There I was pondering what to write this week and all of a sudden we seem to have been inundated with some stat-tastic facts and figures from the Office of National Statistics and the good ol’ CML, as well as a controversial policy change from a major lender.
But first the headlines, Swaps have risen slightly, apart from 1 year money, whilst LIBOR has remained steady.
Three-month LIBOR is still at 1.08%.
1-year money is down 0.01% at 0.965%
2-year money is up 0.01% at 1.24%
3-year money is up 0.04% at 1.31%
5-year money is up 0.09% at 1.615%
In terms of statistics the CML have highlighted the fact that repossessions are at their lowest level since 2007, with 36,200 in 2011. Whilst this is of course good news we all know that many people are only hanging on because of the low interest rate environment, which given the latest Base Rate announcement and general economic malaise is expected to continue for a while.
The real question is whether or not the economy can repair itself in time in terms of employment and wage increases at the same time as rates eventually start rising again, as well as lenders looking after their existing customers and providing those that cannot remortgage affordable fixed rates to protect themselves. If not, expect a sharp rise in these figures.
The CML also reported that Buy-To-Let has continued its upward trajectory as expected with Buy-To-Let lending now at 11% of total gross mortgage lending in the 4th quarter of 2011.
Meanwhile, a couple of reports have suggested that the UK economy is actually doing better than many thought. The ONS have shown that there was stronger than expected industrial production in recent months and there was also a boost with The Markit/CIPS Purchasing Managers’ Index (PMI) for services rising in January.
This was the sector’s fastest expansion in 10 months and flew in the face of those forecasting a further slowdown.
In terms of mortgage products, most changes have been overshadowed by Santander’s announcement around Interest Only and general criteria tweaks. Anything above 50% LTV will now only be accepted on a repayment basis, whilst any late payments or defaults for whatever reason will be a straight decline.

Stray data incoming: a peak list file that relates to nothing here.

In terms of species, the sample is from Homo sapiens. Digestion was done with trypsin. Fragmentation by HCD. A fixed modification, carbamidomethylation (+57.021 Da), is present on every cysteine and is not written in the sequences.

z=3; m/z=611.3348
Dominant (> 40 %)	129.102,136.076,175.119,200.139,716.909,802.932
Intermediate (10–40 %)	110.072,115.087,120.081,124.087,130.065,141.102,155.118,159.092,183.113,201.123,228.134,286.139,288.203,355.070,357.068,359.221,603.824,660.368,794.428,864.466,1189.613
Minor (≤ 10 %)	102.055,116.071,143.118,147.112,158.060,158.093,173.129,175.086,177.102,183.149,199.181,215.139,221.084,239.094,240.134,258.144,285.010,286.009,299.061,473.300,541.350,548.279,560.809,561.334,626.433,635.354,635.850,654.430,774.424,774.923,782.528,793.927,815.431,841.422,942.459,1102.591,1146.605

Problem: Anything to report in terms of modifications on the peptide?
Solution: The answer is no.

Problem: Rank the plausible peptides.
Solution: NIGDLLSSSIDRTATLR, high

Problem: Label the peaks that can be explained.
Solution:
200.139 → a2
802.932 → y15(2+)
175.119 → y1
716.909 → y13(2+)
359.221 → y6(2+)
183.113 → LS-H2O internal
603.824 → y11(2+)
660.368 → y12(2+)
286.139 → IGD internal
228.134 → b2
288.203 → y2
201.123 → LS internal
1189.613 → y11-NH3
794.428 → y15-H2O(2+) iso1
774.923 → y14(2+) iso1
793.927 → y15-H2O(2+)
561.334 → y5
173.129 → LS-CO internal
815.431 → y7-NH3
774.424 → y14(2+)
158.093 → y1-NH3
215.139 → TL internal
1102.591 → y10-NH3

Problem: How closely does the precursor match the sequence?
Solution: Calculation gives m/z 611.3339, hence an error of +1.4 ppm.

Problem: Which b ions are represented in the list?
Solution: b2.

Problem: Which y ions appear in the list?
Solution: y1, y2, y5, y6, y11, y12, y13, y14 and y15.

I am sure all of us understand the need to move away from interest only for certain customers and the pressure lenders have on balancing their back-book which may be too interest-only biased, these changes seem to be a little over the top, especially when Santander already had a sensible Interest Only policy.
Whilst not just alienating high net worth borrowers where interest only is a legitimate repayment method, those looking to remortgage could have an issue when they find, for example, the ISA that they have diligently paid into is no longer suitable. This can create another tranche of mortgage prisoners.
For an important lender like Santander to make these changes is a big move and it will be interesting to see if other lenders follow suit.
As Abbey at least gave the industry some notice of the changes, they have escaped villain of the week by the skin of their teeth due to an even more disappointing announcement below!
Finally I’d like to thank Nigel “Stocko” Stockton for his kind comments in his column last week. Unfortunately for him I am still very much writing business and am enjoying the competition in our market!
Hero’s of the week are any lenders who do not feel pressured to change already sensible interest only policies. At 75% LTV with a properly thought-out repayment plan there is still an important place for this type of lending.
The decision by the FSA to delay the introduction of individual registration is a real shame and at this rate England will have won the World Cup in Brazil under Harry Redknapp before we see its’ implementation. If the FSA need help with a system I am sure the industry would be happy to assist.